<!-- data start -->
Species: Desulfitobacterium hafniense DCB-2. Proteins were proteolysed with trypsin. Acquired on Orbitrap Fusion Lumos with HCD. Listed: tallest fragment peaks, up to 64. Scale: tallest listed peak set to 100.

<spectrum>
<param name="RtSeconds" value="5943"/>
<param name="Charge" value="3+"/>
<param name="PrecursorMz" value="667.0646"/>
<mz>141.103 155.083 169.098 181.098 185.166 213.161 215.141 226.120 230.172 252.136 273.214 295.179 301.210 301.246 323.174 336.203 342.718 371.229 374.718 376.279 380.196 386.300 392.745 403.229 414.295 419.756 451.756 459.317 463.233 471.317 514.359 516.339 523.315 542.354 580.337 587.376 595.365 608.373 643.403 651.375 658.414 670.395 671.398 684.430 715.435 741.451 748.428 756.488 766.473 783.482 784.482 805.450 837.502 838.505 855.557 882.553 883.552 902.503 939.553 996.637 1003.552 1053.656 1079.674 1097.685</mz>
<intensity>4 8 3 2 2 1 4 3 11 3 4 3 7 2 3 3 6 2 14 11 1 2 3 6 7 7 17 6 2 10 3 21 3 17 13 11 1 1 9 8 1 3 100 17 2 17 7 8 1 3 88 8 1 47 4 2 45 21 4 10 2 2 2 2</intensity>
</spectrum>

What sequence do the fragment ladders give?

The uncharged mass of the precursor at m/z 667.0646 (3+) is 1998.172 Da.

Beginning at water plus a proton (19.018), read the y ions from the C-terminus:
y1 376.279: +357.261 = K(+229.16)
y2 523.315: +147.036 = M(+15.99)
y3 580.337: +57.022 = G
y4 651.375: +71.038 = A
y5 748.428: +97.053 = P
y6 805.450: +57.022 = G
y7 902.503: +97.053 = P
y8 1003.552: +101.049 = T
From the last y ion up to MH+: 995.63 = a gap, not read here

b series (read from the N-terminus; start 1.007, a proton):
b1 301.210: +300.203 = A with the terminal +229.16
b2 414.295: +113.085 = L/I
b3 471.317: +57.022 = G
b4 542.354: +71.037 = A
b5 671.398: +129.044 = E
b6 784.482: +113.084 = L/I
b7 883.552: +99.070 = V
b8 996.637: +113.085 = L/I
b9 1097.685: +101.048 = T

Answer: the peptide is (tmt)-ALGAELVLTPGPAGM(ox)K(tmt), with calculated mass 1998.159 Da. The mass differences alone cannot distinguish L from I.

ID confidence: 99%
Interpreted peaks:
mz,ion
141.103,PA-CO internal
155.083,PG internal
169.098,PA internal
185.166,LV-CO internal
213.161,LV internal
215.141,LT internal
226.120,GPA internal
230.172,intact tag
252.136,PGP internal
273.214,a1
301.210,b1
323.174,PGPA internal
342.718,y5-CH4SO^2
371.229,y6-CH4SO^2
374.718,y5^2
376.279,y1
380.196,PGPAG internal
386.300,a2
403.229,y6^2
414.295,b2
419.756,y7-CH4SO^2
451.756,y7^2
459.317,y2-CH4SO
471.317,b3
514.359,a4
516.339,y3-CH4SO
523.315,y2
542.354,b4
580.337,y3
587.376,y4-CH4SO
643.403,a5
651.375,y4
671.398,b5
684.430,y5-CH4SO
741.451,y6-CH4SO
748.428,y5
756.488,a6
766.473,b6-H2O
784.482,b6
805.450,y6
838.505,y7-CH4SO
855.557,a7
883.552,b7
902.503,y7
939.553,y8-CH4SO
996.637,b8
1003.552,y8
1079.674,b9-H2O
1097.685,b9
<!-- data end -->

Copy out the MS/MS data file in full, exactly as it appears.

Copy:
Species: Desulfitobacterium hafniense DCB-2. Proteins were proteolysed with trypsin. Acquired on Orbitrap Fusion Lumos with HCD. Listed: tallest fragment peaks, up to 64. Scale: tallest listed peak set to 100.

<spectrum>
<param name="RtSeconds" value="5943"/>
<param name="Charge" value="3+"/>
<param name="PrecursorMz" value="667.0646"/>
<mz>141.103 155.083 169.098 181.098 185.166 213.161 215.141 226.120 230.172 252.136 273.214 295.179 301.210 301.246 323.174 336.203 342.718 371.229 374.718 376.279 380.196 386.300 392.745 403.229 414.295 419.756 451.756 459.317 463.233 471.317 514.359 516.339 523.315 542.354 580.337 587.376 595.365 608.373 643.403 651.375 658.414 670.395 671.398 684.430 715.435 741.451 748.428 756.488 766.473 783.482 784.482 805.450 837.502 838.505 855.557 882.553 883.552 902.503 939.553 996.637 1003.552 1053.656 1079.674 1097.685</mz>
<intensity>4 8 3 2 2 1 4 3 11 3 4 3 7 2 3 3 6 2 14 11 1 2 3 6 7 7 17 6 2 10 3 21 3 17 13 11 1 1 9 8 1 3 100 17 2 17 7 8 1 3 88 8 1 47 4 2 45 21 4 10 2 2 2 2</intensity>
</spectrum>

What sequence do the fragment ladders give?

The uncharged mass of the precursor at m/z 667.0646 (3+) is 1998.172 Da.

Beginning at water plus a proton (19.018), read the y ions from the C-terminus:
y1 376.279: +357.261 = K(+229.16)
y2 523.315: +147.036 = M(+15.99)
y3 580.337: +57.022 = G
y4 651.375: +71.038 = A
y5 748.428: +97.053 = P
y6 805.450: +57.022 = G
y7 902.503: +97.053 = P
y8 1003.552: +101.049 = T
From the last y ion up to MH+: 995.63 = a gap, not read here

b series (read from the N-terminus; start 1.007, a proton):
b1 301.210: +300.203 = A with the terminal +229.16
b2 414.295: +113.085 = L/I
b3 471.317: +57.022 = G
b4 542.354: +71.037 = A
b5 671.398: +129.044 = E
b6 784.482: +113.084 = L/I
b7 883.552: +99.070 = V
b8 996.637: +113.085 = L/I
b9 1097.685: +101.048 = T

Answer: the peptide is (tmt)-ALGAELVLTPGPAGM(ox)K(tmt), with calculated mass 1998.159 Da. The mass differences alone cannot distinguish L from I.

ID confidence: 99%
Interpreted peaks:
mz,ion
141.103,PA-CO internal
155.083,PG internal
169.098,PA internal
185.166,LV-CO internal
213.161,LV internal
215.141,LT internal
226.120,GPA internal
230.172,intact tag
252.136,PGP internal
273.214,a1
301.210,b1
323.174,PGPA internal
342.718,y5-CH4SO^2
371.229,y6-CH4SO^2
374.718,y5^2
376.279,y1
380.196,PGPAG internal
386.300,a2
403.229,y6^2
414.295,b2
419.756,y7-CH4SO^2
451.756,y7^2
459.317,y2-CH4SO
471.317,b3
514.359,a4
516.339,y3-CH4SO
523.315,y2
542.354,b4
580.337,y3
587.376,y4-CH4SO
643.403,a5
651.375,y4
671.398,b5
684.430,y5-CH4SO
741.451,y6-CH4SO
748.428,y5
756.488,a6
766.473,b6-H2O
784.482,b6
805.450,y6
838.505,y7-CH4SO
855.557,a7
883.552,b7
902.503,y7
939.553,y8-CH4SO
996.637,b8
1003.552,y8
1079.674,b9-H2O
1097.685,b9